The problem is that we'll see some of our favorite cars axed to make room for more vehicular oddities.
For years, it was hard to say whether or not the uptick in popularity of SUVs and crossovers was a trend or the new rule. Given the billions of dollars of investment, the ensuing flood of new crossover models, and the advancement of technology that has rendered larger cars as practical, fuel efficient, increasingly attractive, and lacking in the downsides that the previous generation of SUVs had, we’d wager the crossover is here to stay. The only issue is that German automakers seem to have gone overboard with the niche cars.
In an interview with Car and Driver, BMW’s head of sales Ian Robertson and Mercedes-Benz head Dieter Zetsche, both acknowledged that things have gone too far. “The checkerboard of body styles and segments is rather full, although there are still a few to be finished,” said Robertson. “We’ve got an X2 and an X7 coming, and there are a few others, but I also know—because we’ve taken decisions—that some body styles will be removed in the future.” Unfortunately, both Robertson and Zetsche agree that the obscure CUVs like the Mercedes GLA or CLA Coupe won’t be the ones getting the axe. Instead, both automakers will pick and choose from the enthusiast’s corner of the buffet, meaning coupes and convertibles will be the first to go.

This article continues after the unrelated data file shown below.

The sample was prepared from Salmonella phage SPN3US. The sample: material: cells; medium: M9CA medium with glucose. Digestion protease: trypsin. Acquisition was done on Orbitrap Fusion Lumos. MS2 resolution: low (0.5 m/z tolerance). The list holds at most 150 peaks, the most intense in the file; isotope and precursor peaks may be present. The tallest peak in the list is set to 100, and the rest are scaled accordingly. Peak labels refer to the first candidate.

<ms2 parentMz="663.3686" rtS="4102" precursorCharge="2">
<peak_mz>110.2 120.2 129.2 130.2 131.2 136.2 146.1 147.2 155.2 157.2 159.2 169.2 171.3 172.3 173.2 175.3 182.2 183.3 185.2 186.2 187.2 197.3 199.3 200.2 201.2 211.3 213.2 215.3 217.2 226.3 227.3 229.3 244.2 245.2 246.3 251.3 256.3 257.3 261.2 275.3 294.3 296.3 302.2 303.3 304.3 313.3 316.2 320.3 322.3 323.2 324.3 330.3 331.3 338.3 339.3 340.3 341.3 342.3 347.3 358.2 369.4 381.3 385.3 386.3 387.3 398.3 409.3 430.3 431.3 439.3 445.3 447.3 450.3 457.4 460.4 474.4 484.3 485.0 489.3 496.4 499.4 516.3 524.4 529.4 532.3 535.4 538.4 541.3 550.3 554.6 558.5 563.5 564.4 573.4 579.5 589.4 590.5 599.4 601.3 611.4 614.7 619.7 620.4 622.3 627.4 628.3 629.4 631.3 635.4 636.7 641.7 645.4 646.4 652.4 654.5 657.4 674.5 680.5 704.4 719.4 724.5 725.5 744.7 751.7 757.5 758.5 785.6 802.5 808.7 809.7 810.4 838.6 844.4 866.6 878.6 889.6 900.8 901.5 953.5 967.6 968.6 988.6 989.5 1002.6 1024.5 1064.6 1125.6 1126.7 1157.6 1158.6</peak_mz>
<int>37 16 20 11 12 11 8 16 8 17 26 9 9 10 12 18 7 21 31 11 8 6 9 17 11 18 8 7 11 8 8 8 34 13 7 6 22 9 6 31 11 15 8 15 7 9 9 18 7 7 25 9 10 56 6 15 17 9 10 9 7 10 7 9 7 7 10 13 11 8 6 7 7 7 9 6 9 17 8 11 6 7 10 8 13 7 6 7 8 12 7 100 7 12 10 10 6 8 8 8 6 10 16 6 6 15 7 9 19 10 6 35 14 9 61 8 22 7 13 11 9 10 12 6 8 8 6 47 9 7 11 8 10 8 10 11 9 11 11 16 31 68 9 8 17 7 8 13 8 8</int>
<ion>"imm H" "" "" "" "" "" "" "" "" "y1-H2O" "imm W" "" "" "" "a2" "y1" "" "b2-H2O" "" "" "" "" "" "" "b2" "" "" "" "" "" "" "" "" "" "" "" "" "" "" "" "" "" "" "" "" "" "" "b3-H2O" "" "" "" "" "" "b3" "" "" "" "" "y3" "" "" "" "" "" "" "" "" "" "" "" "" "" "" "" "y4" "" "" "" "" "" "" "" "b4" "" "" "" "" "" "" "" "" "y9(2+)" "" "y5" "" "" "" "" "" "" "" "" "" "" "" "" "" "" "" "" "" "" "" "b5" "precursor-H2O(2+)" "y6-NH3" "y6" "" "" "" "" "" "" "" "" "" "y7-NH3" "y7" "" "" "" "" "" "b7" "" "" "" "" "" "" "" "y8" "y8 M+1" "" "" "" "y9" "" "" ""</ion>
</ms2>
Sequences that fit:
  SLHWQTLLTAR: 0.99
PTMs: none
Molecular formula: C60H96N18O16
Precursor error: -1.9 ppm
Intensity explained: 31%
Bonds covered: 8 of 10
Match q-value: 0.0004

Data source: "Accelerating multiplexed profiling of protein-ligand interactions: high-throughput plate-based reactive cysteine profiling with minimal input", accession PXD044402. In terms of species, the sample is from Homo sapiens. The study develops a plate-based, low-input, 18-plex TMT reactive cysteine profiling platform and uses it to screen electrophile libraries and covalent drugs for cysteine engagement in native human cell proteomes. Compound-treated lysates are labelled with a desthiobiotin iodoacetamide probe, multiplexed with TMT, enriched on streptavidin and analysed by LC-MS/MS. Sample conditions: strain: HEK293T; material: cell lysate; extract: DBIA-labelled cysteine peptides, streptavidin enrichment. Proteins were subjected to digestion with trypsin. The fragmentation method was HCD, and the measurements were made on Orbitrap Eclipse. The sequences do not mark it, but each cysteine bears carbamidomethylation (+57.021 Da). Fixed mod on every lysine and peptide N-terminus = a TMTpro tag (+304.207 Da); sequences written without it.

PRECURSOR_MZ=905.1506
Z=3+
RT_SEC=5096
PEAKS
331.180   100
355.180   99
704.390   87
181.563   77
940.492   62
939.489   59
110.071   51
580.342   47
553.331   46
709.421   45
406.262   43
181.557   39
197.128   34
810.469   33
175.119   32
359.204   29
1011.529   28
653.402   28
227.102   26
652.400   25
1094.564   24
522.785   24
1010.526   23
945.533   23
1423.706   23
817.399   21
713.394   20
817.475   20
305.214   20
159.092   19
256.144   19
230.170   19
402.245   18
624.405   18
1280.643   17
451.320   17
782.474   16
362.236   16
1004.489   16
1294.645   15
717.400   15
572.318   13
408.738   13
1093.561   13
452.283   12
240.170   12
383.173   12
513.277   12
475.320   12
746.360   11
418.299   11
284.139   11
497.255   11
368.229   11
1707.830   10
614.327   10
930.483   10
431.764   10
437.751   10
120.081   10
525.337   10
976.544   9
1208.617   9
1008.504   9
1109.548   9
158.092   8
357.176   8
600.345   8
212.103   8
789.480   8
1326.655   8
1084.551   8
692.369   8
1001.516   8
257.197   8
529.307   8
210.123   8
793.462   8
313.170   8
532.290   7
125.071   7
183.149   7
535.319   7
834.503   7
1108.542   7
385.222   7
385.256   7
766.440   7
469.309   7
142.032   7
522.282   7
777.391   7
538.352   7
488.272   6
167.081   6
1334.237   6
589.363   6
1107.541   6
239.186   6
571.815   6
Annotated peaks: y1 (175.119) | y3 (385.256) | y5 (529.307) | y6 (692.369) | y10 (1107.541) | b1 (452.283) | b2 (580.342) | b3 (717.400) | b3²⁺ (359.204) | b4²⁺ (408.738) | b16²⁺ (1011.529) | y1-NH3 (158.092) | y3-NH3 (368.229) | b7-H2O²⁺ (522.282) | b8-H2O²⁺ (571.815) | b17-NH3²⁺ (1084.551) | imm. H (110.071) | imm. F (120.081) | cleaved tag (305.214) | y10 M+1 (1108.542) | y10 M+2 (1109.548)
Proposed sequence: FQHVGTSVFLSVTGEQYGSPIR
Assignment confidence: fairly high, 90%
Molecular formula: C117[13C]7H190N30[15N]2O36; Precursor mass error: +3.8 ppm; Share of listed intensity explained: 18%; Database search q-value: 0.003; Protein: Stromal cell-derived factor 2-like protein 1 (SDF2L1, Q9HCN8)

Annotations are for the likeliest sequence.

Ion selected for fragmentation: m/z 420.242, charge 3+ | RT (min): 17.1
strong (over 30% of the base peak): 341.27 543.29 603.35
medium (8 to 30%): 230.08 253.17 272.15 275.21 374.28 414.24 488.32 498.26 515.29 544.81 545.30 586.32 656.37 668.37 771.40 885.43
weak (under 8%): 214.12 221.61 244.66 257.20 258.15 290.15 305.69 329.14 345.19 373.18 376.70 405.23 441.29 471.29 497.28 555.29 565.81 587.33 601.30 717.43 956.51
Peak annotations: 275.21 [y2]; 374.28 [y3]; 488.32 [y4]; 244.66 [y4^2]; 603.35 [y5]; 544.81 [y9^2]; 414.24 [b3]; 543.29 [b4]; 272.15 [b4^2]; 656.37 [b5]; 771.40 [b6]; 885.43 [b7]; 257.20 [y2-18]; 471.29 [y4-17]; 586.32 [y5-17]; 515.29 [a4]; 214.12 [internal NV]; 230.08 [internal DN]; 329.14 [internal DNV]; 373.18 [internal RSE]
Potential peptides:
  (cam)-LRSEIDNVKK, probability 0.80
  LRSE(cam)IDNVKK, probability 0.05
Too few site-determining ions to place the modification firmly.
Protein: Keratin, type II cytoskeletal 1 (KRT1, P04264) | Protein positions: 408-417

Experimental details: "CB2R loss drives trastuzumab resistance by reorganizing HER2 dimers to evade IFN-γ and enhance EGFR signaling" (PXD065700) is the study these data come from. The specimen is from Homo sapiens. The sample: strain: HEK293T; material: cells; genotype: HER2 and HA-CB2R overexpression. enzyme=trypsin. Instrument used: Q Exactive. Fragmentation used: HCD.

“The specialty cars, these coupes and convertibles, were always niche cars,” said Zetsche. “The expansion into China and other emerging markets [has given] huge opportunities for sedans, but they did not take up these specialty cars. Which makes the business case for these vehicles less easy.” This is a bit contradicting to Mercedes’ and BMW’s current plans of action, which include coupe and convertible versions of the C, E, and S class while the Blue and White Roundel offers the 2 Series and 4 Series coupe and convertible and will soon debut a range-topping 8 Series to compete with two-door S-Class models. Evidence of slash and burn tactics used on enthusiast cars can be seen with the upcoming Z5.
BMW has co created this car with Toyota (which will spawn the new Supra out of the chassis) in order to cut costs on the niche vehicle. Even Zetsche claimed that future versions of Mercedes cars offered in coupe and convertible format would not come “in the variety we are having them right now.” However, things aren’t all bad because there is still a fair amount of demand for attractive four-door coupe models like the 6 Series Gran Coupe. Expect to see more of these during the transition but for now, don’t hesitate to indulge on one of these cars because your dream German coupe or convertible may not be around much longer.